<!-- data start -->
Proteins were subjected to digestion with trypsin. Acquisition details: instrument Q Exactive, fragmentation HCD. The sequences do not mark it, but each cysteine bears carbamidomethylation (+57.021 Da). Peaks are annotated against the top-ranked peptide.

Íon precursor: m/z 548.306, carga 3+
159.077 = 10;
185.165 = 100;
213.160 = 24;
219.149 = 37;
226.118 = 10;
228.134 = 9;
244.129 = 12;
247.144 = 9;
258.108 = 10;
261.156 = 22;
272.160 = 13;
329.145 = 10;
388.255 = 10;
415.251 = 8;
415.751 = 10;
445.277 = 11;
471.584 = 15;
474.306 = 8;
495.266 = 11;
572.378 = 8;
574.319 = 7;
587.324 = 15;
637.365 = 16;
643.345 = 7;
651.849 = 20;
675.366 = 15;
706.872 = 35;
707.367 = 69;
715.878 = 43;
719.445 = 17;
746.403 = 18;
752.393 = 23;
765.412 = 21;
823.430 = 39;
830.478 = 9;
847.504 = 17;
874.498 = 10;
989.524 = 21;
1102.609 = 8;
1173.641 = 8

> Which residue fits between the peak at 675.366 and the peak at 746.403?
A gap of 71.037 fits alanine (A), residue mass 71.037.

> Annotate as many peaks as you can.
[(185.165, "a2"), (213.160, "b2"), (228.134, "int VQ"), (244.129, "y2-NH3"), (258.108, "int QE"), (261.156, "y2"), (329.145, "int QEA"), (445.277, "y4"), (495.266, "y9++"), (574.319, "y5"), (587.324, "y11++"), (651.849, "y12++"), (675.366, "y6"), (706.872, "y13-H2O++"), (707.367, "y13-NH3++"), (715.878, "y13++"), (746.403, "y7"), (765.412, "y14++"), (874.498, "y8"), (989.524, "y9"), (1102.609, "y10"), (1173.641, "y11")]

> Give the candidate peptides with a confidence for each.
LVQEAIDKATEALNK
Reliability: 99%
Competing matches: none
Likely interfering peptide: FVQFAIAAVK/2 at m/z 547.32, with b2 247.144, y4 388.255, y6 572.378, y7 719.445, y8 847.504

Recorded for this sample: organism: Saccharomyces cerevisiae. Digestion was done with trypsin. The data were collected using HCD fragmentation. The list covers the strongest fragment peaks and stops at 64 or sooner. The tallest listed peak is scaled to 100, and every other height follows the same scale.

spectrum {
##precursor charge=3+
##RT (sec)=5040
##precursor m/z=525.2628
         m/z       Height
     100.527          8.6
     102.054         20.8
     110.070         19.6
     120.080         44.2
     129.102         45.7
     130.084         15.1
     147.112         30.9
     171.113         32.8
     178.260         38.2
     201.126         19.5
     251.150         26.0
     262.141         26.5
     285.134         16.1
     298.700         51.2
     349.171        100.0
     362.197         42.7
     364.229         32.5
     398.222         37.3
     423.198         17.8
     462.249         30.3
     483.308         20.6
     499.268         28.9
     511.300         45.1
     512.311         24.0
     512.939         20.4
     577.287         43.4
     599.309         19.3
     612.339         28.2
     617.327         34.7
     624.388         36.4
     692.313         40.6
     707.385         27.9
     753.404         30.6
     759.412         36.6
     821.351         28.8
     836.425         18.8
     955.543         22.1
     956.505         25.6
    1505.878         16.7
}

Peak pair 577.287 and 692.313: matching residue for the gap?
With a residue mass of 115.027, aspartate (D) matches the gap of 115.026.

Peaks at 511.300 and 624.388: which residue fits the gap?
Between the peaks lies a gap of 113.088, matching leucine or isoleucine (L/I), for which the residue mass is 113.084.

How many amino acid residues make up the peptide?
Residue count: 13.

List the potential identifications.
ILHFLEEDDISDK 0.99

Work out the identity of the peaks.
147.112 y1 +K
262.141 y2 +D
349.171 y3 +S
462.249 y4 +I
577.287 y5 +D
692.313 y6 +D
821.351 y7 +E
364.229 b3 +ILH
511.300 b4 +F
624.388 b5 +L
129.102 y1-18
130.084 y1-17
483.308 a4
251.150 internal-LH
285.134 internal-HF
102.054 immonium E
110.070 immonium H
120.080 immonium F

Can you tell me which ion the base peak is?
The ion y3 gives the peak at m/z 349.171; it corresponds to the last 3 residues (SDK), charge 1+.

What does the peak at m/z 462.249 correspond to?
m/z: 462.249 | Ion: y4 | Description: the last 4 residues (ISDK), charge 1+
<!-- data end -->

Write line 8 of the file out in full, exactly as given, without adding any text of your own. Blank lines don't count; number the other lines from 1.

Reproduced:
228.134 = 9;